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Old 08-03-2009, 03:08 PM
 
Location: Spots Wyoming
18,696 posts, read 36,354,563 times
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There are things that would repel outsiders but the people that live in Montana do so for the same reason.

Humidity. If your used to high humidity and can stand it, you'll miss it in Montana. Woodwork in your house needs added moisture. You need added moisture. You'll get chapped hands and dry lips. But once you get used to the lack of humidity, you'll enjoy it.

Cold. It can get bitter, bitter, beyond belief. Learn to layer and you'll be fine. Plus, it kills the skeeters.

No traffic. Could be a hundred miles to Wal-Mart. But you'll learn that the corner drug store has everything you need. You don't need to go to Wal-Mart, Home Depot and such. Family owned business' have what you need. So there is not a lot of traffic. I've driven the interstate at night and didn't meet a car in 50 miles or so. Course, break down and you'll get lonely waiting for help.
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Old 08-03-2009, 03:16 PM
 
9,341 posts, read 25,413,550 times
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Quote:
Originally Posted by ElkHunter View Post
There are things that would repel outsiders but the people that live in Montana do so for the same reason.

Humidity. If your used to high humidity and can stand it, you'll miss it in Montana.

Cold. It can get bitter, bitter, beyond belief. Learn to layer and you'll be fine.
It's the relatively low humidity that makes the summer 100F+ highs and the winter 20F below temperatures tolerable, and allows you to blow-dry your hair in a fraction of the time it would take in a high humidity area.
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Old 08-03-2009, 03:37 PM
 
369 posts, read 1,300,094 times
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Walter_Greenspan says:
Quote:
Albertsons has in-store kosher bakeries and kosher butcher shops in many of their supermarkets, but not in Montana.
As a humorous aside Walter, 35 years ago I was a (dashing) young US Army Captain detailed to the United Nations Truce Supervision Organization - Palestine. Over a period of a week or so, I escorted Israeli Army Rabbinical teams into the Bar Lev Line (Suez Canel area) to recover Israeli dead. While the Israeli Army had their own rations, the UN had no such thing and we had to forage at the UN PX in Jerusalem or US Embassy Commissary in Telaviv or buy stuff in local stores, both Israeli and Arab, whose labels we couldn't read very well.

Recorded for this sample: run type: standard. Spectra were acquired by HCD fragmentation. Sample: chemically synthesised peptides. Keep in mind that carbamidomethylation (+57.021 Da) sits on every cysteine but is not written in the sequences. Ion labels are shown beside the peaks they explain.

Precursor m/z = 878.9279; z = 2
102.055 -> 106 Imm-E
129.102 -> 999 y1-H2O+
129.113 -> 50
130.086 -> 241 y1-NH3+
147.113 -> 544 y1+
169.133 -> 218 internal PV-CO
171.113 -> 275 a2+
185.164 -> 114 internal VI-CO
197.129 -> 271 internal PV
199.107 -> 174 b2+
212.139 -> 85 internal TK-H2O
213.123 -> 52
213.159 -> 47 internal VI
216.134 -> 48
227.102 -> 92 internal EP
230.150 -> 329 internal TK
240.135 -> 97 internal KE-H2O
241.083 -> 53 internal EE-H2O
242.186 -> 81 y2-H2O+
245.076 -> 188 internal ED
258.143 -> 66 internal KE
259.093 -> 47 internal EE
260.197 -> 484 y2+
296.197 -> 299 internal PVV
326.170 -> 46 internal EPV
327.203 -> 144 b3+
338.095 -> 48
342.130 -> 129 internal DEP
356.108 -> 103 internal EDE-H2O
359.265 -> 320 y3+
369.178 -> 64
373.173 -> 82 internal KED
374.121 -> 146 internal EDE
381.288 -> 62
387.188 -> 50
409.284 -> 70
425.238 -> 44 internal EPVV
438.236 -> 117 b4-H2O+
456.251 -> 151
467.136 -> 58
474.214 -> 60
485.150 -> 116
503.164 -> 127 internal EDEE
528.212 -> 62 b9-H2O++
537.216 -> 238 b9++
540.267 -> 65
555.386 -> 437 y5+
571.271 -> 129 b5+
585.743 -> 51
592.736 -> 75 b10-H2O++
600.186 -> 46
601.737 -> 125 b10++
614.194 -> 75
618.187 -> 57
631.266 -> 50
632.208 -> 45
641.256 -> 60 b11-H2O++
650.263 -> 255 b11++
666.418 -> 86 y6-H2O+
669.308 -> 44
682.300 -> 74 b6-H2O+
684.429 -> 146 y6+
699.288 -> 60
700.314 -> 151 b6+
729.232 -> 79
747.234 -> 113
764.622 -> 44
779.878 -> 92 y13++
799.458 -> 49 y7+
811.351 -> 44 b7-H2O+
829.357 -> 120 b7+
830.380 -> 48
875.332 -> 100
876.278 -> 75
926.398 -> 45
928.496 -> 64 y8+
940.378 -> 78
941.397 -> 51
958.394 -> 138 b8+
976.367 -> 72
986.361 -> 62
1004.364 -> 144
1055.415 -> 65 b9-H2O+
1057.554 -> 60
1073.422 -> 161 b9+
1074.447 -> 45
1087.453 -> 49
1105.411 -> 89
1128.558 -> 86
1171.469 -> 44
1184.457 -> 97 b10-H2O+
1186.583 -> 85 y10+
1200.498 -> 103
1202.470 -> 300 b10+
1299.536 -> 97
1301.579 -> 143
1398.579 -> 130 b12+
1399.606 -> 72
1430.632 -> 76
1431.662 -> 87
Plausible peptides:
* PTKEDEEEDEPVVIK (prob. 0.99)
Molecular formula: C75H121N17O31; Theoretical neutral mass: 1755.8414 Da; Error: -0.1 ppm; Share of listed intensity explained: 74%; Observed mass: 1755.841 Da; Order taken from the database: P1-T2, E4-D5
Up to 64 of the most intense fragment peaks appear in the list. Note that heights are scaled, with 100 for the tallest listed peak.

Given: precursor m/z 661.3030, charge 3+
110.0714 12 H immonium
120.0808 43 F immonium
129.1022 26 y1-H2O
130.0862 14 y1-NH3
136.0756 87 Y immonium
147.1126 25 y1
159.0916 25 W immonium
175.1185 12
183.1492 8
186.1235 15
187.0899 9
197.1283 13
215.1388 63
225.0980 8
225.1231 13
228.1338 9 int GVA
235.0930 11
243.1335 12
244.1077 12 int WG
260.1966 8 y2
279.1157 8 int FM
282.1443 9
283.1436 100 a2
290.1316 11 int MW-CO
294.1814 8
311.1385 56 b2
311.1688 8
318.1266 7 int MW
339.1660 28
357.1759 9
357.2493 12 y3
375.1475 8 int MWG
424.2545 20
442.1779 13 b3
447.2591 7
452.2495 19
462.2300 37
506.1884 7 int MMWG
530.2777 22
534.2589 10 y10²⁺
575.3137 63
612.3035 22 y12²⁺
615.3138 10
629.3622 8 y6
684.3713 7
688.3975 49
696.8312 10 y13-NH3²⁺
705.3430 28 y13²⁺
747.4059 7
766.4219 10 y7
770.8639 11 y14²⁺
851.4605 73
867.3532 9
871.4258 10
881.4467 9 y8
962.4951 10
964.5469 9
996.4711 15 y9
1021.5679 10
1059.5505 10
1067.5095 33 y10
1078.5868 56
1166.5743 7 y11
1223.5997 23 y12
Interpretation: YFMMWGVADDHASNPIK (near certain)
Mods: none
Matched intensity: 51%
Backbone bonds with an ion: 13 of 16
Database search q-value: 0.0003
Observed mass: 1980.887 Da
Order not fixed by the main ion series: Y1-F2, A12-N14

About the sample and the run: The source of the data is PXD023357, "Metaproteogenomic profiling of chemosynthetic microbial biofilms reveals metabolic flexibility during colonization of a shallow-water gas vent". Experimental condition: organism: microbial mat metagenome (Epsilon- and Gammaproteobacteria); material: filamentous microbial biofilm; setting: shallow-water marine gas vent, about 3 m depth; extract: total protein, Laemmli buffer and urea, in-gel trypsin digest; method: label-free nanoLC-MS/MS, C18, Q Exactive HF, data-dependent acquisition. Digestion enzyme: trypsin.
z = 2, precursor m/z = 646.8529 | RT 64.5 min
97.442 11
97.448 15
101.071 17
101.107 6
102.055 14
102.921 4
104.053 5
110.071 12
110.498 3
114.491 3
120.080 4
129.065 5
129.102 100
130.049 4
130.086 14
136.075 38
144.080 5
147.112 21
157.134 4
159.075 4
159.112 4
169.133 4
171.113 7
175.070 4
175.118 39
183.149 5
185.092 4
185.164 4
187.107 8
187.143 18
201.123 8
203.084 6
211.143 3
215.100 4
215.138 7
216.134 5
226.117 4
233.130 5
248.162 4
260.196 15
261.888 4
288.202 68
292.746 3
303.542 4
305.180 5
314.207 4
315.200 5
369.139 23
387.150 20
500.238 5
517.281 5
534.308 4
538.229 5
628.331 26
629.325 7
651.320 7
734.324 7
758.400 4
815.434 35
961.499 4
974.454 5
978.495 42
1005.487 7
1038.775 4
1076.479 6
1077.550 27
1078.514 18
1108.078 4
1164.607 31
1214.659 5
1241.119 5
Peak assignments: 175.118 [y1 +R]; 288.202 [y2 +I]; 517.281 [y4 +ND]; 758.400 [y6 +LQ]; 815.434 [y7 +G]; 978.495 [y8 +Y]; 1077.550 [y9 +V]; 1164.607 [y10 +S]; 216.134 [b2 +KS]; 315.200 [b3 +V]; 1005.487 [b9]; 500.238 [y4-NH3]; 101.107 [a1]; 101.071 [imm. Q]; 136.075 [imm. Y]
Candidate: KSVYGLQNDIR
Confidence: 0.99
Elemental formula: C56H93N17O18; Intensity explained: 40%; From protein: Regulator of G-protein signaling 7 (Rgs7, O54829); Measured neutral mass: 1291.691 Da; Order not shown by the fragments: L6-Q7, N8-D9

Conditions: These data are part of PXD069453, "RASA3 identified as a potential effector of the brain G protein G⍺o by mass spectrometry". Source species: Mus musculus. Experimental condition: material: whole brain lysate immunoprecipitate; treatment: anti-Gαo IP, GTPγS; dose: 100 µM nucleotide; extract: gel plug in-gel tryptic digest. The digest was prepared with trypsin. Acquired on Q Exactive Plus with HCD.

So as soldiers always do, we began trading our rations to sample what the other guys ate. I had a can of either Spam or Vienna Sausages, (definately not Kosher!) and pointed to the little pig on the side of the can as a warning. "No problem" was the reply and my Rabbi comrade downed them with relish. I was a little shocked but later learned that, in time of war, there was dispensation to Jews on dietary laws. But I was even more suprized that it applied to Rabbis as well!

All I can tell you, Walter, is that Matso Balls and Gefelte Fish are really horrible!

But, except for some pretty gorey duty from time to time, that was a most memorable tour. I lived in Jerusalem and after a couple of months paid for my wife and two small children to fly to Israel to join me for a year. We actually lived in a little Palestinian village that Christians know as Bethany (El Azariah - sp?). Very educational time of our lives.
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Old 08-03-2009, 05:01 PM
 
Location: Brendansport, Sagitta IV
7,540 posts, read 12,568,785 times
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Quote:
Originally Posted by Walter Greenspan View Post
Albertsons has in-store kosher bakeries and kosher butcher shops in many of their supermarkets, but not in Montana.
I suppose that's just following the market -- it's not like MT has a huge Jewish population demanding it. In SoCal, which has a significant Jewish element, even Walmart has a big kosher section. (Not being Jewish, I don't really care, except that matzah-brei is just not the same if you make it with regular crackers.)

I do like kosher hotdogs and Polish sausage (which you can get at Costco) -- they're very good quality, more meat, less filler, and tasty -- you can tell that they started with better quality meat than the norm for such products.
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Old 08-03-2009, 05:09 PM
 
Location: Brendansport, Sagitta IV
7,540 posts, read 12,568,785 times
Reputation: 2952
Quote:
Originally Posted by ElkHunter View Post
Humidity. If your used to high humidity and can stand it, you'll miss it in Montana. Woodwork in your house needs added moisture. You need added moisture. You'll get chapped hands and dry lips. But once you get used to the lack of humidity, you'll enjoy it.
Ha... I thought MT was dry til I lived in the SoCal desert. You ain't never SEEN dry... even running a humidifier all the time doesn't cut it. I put vaseline in my eyes (and lots of other places) every night, and sleep with a towel over my face, so I don't wake up with raisins instead (a very painful condition, lemme tellya). Take clothes out of the washer and put them straight on, no need to bother hanging them up cuz they'll be dry in 10 minutes anyway. Spit and it may not hit the ground!!

The bizarre thing is, stuff molds faster here than anywhere I've seen. Fruit and veggies won't keep more than 3-4 days tops. And if your household trash is more than a week old, it may attack someone!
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